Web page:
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Fortunately I can guess a possible ratiocination of this etymology: 5 Houseplants You Can’t Kill by Overwatering. Because these plants won't die even if soaked, immersed, or wet, they can tolerate, forigve your over-watering. They are lenient to the wrongdoing of over-watering. Am I correct? I screenshot Yellowbridge.

enter image description here 涵 - Wiktionary

  1. to soak; to wet
  2. to tolerate; to forgive; to be lenient
  3. to immerse
  4. a culvert
  5. Alternative form of (“to contain, to bear”).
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The semantic extension is as follows:

  • To be soaked in water

  • To have a large capacity to hold water

  • To have a large capacity to tolerate bullshit

  • To be lenient (e.g. lenient on someone for their wrongdoings)


References:

  • 《漢語大詞典》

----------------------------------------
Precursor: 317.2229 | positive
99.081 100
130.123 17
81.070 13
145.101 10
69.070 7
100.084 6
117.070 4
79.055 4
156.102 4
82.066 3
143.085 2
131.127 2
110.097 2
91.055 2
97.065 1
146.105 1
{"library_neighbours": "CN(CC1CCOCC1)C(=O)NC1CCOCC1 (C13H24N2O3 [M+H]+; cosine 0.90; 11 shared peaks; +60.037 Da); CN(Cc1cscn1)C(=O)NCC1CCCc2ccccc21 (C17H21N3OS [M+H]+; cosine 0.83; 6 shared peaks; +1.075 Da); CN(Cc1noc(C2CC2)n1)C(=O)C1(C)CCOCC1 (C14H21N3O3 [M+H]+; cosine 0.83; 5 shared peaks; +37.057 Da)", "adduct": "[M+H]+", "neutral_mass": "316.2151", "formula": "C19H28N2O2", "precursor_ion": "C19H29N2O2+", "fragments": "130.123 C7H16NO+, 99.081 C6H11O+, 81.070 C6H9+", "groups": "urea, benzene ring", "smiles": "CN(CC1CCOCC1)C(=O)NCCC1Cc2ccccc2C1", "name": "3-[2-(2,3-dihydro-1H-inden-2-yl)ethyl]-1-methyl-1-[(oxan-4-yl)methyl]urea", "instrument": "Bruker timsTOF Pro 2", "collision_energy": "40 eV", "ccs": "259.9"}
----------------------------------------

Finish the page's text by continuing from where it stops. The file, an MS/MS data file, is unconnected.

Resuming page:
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涵,水泽多也。

"涵" means much water.

——《说文(Shuowen)》,an ancient Chinese dictionary

I think, the original meaning of "涵" is many rivers or lakes. Then, "涵" has a new meaning: Infiltrate; moisturize(浸润;滋润). After that, "涵" also means "contain(包含,包容)". The last meaning of "涵" is "forgiveness and tolerance(包涵,宽容)"

How does "涵" mean from "contain" to "tolerance"?

宰相肚里能撑船。

You can even row a boat in the belly of the Prime Minister Wang Anshi.

——中国俗语/Chinese saying, it means a tolerant person like Wang Anshi.

(There is also a Chinese idiom involved: a big belly can contain more things, including others' mistakes(大肚能容). It's about a big belly monk Budai, also known as Mile Buddha(布袋和尚,大肚弥勒佛).)

A lake(涵) can hold a lot of water, so the ancient Chinese compared water to people's mistakes and tolerant people to lakes.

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